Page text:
Like most parents, I only want what is best for my children. If they are in pain I would do anything to fix it, which is why we had tubes put in Lauren's ears. (So thankful we did.) If they cannot figure out how to do something, we teach them. And if we think they may be delayed, we have them checked out before it becomes an even bigger issue. That's why, after consulting with an ENT, we decided to get Brenden's hearing and speech evaluated.
His hearing test was a few weeks ago. I wasn't sure what to expect and I didn't know how Brenden would behave. It turned out to be pretty simple and Brenden did better than I could have ever expected. They tested the pressure in his ears and how his middle ear reacted to sound, which were both fine. Next, she showed him a paper with pictures on it and made sure he knew what they all were. Then she closed us into a sound proof booth, put some headphones on him, and asked him to point to different things, which he did with no problems.
His last test was to clap when he heard beeps, which he thought was hilarious. A few minutes later she declared his hearing to be "perfect". She also said that he did extremely well and surprised her by following all of her directions. I have to admit, I was surprised, too. His reward was a toy car from their office and a chocolate shake from Braum's, plus lots of "good job, Brenden!"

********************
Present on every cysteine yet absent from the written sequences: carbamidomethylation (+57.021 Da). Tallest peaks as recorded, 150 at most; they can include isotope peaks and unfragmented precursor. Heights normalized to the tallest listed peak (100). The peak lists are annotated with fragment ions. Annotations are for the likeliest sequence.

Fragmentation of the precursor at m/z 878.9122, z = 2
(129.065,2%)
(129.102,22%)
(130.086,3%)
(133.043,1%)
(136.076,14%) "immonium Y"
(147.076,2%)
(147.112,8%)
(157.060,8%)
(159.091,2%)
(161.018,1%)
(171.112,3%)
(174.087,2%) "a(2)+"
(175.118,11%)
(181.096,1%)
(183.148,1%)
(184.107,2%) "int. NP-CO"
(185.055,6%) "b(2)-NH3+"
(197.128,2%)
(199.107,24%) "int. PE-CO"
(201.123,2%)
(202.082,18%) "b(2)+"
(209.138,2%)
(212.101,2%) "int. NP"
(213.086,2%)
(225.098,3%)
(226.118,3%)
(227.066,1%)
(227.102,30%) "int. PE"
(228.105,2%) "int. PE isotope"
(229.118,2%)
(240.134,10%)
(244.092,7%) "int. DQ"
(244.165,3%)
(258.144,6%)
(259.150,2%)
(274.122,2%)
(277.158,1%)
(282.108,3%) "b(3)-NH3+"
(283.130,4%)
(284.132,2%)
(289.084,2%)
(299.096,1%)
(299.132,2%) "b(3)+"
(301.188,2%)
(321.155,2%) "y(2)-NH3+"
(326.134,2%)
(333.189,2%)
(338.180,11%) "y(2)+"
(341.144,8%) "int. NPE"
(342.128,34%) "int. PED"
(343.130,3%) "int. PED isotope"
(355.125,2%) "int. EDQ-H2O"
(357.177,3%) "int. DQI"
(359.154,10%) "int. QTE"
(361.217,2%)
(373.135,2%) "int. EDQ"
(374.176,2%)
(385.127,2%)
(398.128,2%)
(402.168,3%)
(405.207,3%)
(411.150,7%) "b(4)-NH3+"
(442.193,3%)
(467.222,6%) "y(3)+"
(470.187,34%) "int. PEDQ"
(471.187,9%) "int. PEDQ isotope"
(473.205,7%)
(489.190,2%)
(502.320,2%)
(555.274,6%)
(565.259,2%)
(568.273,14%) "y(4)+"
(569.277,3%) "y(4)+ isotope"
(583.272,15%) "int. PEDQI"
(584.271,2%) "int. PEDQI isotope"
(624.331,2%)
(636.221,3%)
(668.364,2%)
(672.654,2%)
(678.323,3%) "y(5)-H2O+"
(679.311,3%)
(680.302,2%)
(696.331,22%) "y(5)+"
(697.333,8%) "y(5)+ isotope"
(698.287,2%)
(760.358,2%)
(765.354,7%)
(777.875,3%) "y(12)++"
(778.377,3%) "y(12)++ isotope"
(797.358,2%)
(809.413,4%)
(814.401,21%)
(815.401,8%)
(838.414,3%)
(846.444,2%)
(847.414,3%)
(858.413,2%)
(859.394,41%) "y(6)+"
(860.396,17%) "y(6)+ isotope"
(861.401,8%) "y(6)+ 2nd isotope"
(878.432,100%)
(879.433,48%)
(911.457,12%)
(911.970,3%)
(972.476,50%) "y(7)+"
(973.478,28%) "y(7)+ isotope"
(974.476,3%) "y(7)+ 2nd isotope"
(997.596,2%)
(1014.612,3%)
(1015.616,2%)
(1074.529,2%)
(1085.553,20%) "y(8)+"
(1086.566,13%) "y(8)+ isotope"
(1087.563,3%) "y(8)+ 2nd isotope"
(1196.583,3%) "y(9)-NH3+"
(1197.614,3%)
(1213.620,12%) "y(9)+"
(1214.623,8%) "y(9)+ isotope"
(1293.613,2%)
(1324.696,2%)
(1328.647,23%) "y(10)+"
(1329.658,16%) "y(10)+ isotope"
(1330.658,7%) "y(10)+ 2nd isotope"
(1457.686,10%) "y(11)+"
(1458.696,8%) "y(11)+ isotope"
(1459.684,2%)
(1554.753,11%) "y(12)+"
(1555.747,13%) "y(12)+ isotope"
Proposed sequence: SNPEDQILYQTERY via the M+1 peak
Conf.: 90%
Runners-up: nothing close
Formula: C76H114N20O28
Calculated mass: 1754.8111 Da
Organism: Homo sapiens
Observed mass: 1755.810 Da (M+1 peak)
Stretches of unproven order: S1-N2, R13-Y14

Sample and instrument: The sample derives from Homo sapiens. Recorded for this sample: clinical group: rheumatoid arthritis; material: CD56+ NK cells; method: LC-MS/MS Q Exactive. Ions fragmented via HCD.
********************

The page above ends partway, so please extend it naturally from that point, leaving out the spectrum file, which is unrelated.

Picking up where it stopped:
Today we had his speech evaluation. This was the one that made me the most nervous. Ever since he started preschool I've been concerned that he is behind. I even had a
nosy rude concerned grandparent at the park ask me if he was in speech therapy yet, but I think that's because her daughter is a speech therapist. I really wanted to know if there was anything we needed to be doing at home to help him or if something more worrisome was going on.
The doctor was extremely nice and Brenden was immediately at ease with her, which he is with most people. She had him tell her about different pictures, all of which he was able to identify. In the middle of that she turned to me and said, "He's got a great vocabulary. Most three year olds don't know all of these." At the end, she let him play with some toys while she explained what the test showed.
Surprisingly, he's a little ahead of the curve. He's 3 years 9 months and he's on par with a 3 year 11 month old, so just a bit. She said that he can say all of the different sounds but that he just doesn't have them all in the right places yet, which is totally normal. For example, he substitutes "W's" for "L's" (Example: Saying "ye-whoa" instead of "yellow") but that's okay. He can say them, which means eventually he'll get them in the right places.
Besides learning that he's totally okay and that there is no need to worry or do any special work with him, she also explained that most kids are resistant if you ask them to say a certain sound. I've noticed that he does this if we ask him to correct a way he says something. Like "wipe" when he really means "white". The best way to handle it is to repeat the word back to him correctly, which we usually do. Someday he'll get it on his own.
I am just so completely relieved to know exactly where he stands and that he's on track for his age. If there had been something we needed to work on we would have done it, but now we can focus on other things to help him out next year in school, like writing his letters and knowing the sounds they make.
Or maybe how to play nicely with his sister. That would help a ton. :)
It may look like a hug, but he's really trying to tackle her. Sigh...